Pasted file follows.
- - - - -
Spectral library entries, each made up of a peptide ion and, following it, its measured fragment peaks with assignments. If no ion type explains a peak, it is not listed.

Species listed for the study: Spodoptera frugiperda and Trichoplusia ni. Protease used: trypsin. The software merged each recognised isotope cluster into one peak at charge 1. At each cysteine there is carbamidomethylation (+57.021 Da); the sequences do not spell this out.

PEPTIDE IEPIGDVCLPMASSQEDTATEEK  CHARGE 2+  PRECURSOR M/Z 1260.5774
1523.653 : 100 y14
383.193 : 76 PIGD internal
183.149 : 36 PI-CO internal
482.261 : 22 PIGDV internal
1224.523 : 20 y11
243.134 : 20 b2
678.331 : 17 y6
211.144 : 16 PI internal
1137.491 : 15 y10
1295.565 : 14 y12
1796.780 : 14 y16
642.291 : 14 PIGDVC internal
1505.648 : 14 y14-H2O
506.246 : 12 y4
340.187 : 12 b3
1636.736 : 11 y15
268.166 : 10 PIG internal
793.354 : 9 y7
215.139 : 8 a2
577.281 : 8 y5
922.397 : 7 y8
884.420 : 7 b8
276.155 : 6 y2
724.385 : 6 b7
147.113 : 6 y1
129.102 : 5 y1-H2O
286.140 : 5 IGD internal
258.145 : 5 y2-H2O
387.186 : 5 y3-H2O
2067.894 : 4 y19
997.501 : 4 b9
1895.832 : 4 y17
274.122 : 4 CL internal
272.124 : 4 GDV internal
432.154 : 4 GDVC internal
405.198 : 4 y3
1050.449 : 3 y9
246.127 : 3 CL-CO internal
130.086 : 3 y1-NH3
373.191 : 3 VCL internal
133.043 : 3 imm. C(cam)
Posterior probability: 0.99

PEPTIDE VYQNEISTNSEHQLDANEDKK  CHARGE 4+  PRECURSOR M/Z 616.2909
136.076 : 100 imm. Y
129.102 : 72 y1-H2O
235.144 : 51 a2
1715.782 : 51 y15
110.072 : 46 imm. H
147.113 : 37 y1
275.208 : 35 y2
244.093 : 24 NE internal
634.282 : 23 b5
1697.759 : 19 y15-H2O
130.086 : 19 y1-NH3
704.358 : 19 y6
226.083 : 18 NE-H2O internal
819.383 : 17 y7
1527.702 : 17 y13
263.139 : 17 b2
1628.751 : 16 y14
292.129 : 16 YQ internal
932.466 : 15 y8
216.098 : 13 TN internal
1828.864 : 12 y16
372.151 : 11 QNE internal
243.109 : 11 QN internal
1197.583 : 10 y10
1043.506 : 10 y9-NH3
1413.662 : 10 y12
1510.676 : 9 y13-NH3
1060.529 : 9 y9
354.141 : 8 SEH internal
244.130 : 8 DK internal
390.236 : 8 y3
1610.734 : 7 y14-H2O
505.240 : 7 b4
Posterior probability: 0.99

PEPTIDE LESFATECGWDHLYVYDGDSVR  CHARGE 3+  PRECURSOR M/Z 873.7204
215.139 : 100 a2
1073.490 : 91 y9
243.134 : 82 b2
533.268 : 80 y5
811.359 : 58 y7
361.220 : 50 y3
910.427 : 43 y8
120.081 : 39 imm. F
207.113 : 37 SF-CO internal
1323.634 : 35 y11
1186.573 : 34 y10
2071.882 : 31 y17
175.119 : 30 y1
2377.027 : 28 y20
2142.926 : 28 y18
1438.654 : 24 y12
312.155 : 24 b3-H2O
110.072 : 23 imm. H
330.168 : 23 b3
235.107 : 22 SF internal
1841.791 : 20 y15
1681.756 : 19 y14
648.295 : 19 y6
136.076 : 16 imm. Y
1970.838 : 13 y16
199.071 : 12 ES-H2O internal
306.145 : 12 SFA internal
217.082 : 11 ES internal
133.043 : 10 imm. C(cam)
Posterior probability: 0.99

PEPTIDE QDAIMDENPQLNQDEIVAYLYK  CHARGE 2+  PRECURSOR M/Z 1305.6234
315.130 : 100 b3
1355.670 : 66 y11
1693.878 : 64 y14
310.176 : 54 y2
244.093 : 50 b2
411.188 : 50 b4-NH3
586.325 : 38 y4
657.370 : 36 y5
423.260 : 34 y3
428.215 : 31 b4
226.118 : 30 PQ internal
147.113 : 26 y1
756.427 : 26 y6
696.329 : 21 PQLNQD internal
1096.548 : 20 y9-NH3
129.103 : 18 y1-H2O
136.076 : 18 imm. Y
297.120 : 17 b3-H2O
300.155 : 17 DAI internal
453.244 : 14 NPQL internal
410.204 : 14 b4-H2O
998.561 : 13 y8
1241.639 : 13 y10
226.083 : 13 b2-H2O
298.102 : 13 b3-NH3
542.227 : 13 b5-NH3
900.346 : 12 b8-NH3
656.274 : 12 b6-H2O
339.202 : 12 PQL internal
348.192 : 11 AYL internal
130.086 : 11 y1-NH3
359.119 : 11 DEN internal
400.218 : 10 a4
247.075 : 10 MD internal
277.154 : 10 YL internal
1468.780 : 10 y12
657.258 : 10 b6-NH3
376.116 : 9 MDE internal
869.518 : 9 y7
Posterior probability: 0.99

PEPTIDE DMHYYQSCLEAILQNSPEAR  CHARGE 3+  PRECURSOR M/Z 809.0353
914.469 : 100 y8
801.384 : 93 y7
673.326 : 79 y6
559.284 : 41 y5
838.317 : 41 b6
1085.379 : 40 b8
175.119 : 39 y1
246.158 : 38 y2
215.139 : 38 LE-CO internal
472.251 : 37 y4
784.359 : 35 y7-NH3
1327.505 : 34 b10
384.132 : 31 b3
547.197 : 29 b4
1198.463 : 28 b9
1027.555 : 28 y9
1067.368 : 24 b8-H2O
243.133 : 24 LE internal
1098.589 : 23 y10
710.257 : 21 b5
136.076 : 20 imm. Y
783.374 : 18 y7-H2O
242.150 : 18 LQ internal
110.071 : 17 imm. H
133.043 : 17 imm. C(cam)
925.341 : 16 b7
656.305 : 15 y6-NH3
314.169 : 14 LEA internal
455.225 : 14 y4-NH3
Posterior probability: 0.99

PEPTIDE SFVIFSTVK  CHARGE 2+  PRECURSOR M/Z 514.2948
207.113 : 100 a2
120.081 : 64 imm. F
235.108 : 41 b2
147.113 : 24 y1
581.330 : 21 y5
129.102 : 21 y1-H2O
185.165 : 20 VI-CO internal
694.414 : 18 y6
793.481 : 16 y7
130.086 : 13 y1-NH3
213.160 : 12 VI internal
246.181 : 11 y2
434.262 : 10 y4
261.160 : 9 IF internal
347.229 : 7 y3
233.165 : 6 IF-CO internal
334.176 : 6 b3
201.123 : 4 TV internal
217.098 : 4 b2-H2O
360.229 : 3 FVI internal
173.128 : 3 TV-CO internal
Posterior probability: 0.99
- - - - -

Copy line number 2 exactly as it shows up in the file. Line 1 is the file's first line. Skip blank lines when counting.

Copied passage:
Species listed for the study: Spodoptera frugiperda and Trichoplusia ni. Protease used: trypsin. The software merged each recognised isotope cluster into one peak at charge 1. At each cysteine there is carbamidomethylation (+57.021 Da); the sequences do not spell this out.